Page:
It is becoming an increasingly common story - Another city is running out of drinking water. Chennai, India, the country's sixth-largest metropolis with 4.65 million people, is facing a dire water shortage. The coastal metropolis is the world's first major city to be facing a severe water shortage, but several large cities around the world may soon face a similar crisis. The four reservoirs supplying the region have dried up, leaving small potholes filled with muddy stagnant puddles of dirty water.
The company responsible for cleaning up a defunct natural gas field near Fort Liard, N.W.T., says it will apply for a water licence after the territory's environmental regulator found chloride from the site is causing damage to the surrounding environment. In a June 5 letter to Paramount Resources, Environment and Natural Resources water resource officer Sonja Martin-Elson said that an inspection conducted last summer at the shuttered Pointed Mountain site found the company was in violation of the territory's Waters Act.
Environment and Climate Change Canada has issued hefty fines to the University of British Columbia and CIMCO Refrigeration for releasing ammonia-laden water into a tributary of the Fraser River in Vancouver. According to a written statement, UBC was fined $1.2 million and CIMCO $800,000 stemming from a complaint about an ammonia odour at an outfall ditch connected to Booming Ground Creek in Pacific Spirit Regional Park on Sept. 12, 2014. The ministry says UBC and CIMCO were fixing the refrigeration system at Thunderbird Arena at the university's Vancouver campus when they purged residual ammonia vapours from the system into a storm drain that flowed into a ditch and then the creek.
Planning on attending Osheaga in Montreal this summer? Bring along a reusable water bottle and fill it up as often as you'd like — for free. You can do that now thanks to a local marine biologist and her determination to keep plastic out of the oceans. This summer, Rachel Labbé-Bellas is unveiling her new water-refill stations at the summer festival — water-refill stations she's dubbed The Green Stop, designed to discourage people from using single-use plastic bottles and inspire environmental awareness.
A Calgary mom was unnerved to find out she and her two young children may have been drinking and bathing in lead-contaminated water at their home for the past year — and hundreds of other Calgarians are in the same boat. "It's just unnerving that we've been there for a year and that we could have been drinking lead water for the last year. There's a bit of a panic," she said, adding the situation feels out of her control because the rents the house, which is in Hillhurst.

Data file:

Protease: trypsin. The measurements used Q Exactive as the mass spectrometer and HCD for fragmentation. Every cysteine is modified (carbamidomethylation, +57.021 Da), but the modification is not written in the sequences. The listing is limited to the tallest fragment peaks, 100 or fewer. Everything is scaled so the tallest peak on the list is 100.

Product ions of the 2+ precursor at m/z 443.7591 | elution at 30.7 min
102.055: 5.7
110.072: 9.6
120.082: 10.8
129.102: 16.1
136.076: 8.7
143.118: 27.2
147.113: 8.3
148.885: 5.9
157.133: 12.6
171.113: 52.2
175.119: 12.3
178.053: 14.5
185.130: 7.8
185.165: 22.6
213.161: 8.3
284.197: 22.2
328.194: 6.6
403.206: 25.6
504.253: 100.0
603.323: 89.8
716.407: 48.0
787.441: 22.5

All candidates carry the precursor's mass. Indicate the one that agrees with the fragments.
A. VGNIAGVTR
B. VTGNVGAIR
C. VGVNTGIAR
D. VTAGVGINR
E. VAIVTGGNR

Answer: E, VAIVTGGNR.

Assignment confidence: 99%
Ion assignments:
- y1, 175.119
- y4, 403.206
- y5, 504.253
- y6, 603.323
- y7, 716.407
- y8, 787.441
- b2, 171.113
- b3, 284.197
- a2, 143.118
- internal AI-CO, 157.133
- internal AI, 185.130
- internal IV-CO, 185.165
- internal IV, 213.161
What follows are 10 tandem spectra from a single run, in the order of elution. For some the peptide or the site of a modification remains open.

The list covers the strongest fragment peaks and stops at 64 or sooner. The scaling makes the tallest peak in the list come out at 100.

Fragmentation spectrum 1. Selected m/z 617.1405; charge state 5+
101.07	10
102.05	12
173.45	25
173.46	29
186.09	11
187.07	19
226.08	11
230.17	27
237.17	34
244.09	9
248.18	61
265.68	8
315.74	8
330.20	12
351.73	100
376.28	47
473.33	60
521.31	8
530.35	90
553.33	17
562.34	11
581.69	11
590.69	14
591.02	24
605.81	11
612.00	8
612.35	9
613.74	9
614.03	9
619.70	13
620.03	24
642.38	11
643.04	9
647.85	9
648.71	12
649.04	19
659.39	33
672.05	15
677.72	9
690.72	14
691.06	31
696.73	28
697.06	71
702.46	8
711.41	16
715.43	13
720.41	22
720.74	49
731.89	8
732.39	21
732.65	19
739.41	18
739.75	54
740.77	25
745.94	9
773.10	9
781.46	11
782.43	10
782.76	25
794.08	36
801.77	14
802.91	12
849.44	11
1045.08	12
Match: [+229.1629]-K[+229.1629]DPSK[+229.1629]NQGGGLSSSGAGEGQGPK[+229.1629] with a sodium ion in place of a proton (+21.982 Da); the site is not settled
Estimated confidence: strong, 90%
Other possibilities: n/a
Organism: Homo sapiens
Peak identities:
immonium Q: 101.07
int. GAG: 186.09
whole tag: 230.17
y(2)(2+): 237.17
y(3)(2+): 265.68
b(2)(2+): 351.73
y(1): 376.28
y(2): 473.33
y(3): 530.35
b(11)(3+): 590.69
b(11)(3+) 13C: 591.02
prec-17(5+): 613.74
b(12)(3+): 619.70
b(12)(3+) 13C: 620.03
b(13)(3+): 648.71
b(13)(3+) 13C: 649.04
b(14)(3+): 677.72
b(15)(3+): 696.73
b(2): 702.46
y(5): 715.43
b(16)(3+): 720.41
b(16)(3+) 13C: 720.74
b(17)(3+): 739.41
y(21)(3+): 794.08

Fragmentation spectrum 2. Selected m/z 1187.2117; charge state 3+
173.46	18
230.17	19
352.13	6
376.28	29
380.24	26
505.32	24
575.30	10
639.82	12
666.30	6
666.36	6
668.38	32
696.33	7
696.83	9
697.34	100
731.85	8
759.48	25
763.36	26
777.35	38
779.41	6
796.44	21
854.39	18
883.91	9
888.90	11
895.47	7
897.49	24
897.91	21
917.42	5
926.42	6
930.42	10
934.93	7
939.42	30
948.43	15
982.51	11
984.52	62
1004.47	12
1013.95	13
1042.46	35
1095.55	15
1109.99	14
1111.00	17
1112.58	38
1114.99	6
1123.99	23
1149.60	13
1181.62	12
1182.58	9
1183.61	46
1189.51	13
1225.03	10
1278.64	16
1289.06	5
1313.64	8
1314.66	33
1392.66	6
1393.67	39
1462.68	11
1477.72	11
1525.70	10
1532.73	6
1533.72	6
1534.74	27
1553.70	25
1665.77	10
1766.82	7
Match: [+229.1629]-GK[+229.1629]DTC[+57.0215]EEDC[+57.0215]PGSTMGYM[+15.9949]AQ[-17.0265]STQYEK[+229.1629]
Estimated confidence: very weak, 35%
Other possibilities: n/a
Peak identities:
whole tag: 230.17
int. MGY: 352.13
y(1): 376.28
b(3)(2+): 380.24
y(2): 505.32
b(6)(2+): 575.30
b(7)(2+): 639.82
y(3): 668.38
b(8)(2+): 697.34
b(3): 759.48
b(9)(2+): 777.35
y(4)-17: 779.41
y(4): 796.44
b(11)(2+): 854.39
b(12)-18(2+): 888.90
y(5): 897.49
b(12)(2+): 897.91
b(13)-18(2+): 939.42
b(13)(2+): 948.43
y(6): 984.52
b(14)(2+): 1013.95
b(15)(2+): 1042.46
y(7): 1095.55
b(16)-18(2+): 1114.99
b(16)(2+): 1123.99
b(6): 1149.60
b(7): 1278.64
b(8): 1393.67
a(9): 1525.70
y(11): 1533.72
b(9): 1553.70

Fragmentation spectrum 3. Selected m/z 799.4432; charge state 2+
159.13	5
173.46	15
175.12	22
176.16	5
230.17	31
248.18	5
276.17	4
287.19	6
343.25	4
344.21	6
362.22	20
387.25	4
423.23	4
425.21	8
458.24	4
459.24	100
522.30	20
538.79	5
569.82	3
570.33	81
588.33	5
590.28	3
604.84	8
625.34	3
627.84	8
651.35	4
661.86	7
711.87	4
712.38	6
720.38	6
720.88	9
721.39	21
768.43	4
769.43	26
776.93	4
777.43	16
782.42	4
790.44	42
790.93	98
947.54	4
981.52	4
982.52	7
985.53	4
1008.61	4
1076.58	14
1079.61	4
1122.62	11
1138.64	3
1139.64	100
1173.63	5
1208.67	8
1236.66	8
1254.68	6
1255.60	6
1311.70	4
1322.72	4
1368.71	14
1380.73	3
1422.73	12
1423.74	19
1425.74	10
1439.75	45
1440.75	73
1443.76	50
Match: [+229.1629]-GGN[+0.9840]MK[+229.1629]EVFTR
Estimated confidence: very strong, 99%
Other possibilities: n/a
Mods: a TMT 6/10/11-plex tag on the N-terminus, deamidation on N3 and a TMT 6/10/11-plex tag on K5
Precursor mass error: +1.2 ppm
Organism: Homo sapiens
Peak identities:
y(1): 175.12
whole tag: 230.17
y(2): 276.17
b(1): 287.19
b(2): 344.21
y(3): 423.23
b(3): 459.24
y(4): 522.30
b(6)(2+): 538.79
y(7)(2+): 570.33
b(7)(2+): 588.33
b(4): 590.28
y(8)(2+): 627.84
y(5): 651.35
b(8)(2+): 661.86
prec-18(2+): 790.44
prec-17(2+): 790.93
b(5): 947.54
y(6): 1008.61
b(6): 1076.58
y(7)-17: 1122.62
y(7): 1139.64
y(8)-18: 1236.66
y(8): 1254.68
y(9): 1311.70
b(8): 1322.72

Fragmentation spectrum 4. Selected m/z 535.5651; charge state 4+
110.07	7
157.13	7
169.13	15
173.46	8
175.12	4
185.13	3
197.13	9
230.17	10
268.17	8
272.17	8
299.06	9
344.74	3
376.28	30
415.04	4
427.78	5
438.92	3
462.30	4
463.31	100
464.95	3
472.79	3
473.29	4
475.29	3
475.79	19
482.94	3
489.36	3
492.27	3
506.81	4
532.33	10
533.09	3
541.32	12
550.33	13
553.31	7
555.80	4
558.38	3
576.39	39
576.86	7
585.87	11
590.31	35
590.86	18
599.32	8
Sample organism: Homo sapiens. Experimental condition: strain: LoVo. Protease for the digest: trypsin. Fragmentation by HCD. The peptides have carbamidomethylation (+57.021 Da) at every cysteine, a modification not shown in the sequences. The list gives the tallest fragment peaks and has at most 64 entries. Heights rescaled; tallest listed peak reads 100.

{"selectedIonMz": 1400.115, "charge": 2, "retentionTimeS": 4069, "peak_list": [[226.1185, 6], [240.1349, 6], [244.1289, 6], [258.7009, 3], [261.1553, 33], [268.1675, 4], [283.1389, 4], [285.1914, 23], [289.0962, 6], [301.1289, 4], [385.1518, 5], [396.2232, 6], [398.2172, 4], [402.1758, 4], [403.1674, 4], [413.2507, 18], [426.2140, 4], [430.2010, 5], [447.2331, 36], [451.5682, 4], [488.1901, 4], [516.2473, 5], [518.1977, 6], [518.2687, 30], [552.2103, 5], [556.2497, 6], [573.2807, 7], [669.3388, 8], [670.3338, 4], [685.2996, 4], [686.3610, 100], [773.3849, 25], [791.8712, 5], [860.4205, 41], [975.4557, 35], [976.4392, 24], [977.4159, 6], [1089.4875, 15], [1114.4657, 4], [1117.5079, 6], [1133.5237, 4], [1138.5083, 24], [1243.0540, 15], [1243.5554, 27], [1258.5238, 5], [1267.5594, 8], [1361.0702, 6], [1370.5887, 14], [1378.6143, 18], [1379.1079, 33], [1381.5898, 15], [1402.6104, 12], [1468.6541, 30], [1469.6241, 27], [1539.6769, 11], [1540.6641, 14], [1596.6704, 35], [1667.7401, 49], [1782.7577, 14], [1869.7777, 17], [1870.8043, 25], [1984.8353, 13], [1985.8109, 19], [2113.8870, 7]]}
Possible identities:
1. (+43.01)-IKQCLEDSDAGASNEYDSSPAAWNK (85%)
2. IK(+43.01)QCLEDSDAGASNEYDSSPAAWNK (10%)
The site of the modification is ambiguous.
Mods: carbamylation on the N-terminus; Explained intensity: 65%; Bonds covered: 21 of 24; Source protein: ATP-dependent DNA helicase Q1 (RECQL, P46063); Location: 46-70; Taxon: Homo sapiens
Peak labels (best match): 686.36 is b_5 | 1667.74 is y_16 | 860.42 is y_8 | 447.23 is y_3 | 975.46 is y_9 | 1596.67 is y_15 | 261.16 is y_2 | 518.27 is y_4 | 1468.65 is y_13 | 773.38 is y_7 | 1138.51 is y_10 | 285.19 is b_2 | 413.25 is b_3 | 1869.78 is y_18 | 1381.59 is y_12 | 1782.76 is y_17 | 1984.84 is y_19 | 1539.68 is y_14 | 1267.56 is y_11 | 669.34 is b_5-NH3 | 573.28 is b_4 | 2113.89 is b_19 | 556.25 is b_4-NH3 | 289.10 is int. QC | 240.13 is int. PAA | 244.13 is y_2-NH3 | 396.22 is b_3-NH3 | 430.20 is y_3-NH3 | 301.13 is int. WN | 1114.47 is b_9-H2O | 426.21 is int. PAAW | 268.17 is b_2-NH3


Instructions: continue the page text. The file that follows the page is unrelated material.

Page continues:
As an insurer, Intact obviously has its own data and maps. Based on that, the company assumes as many as five per cent of those newly at-risk properties will be simply uninsurable. Brindamour warns that "if you're in a zone that gets flooded repeatedly, or where the odds of being flooded has increased meaningfully, it'll be hard to find insurance from private capital."
Water in Metro Vancouver might seem like a limitless resource, but it's time for that notion to go down the drain. When it comes to home water use — for drinking, bathing, toilet flushing and more — Metro Vancouver is a pretty thirsty place. Residential water use in Metro Vancouver is 270 litres per capita per day. That's less than the City of Montreal's 286 litres per capita per day, but more than Toronto's 219 per day or the 210 per day used by residents of Calgary. So how do the thirsty residents of Metro Vancouver use all that wet stuff?
Some people in Kingston, Ont., were asked to conserve water after a pipe broke Thursday at the River Street Pumping Station, flooding it with sewage. It's expected to be back to normal Friday morning. Utilities Kingston said residents should also take steps to protect their basements from flooding. "We are appealing to the public to conserve water and reduce sewer use to help reduce overflows and protect the environment," said president and CEO of Utilities Kingston president and CEO Jim Keech. Keech said Thursday afternoon they still didn't know what caused the pipe to break.
Vancouver is known for rain and snow-capped mountains, both of which supply the city's water reservoirs. But as climate change continues to alter weather patterns and reduce rainfall, the supply will dwindle and Uytae Lee is thirsty for action to be taken now. Metro Vancouver is also predicting another one million people will arrive in the region by 2050 and predicts a water "supply gap" by 2030.
The study found that a person's average microplastic consumption — based on those food items previously analyzed — would likely be somewhere between 70,000 and 121,000 particles per year. While younger girls were at the lower end of the spectrum, adult men were at the high end. People who consume a lot of bottled water could see that number jump by up to 100,000 particles per year.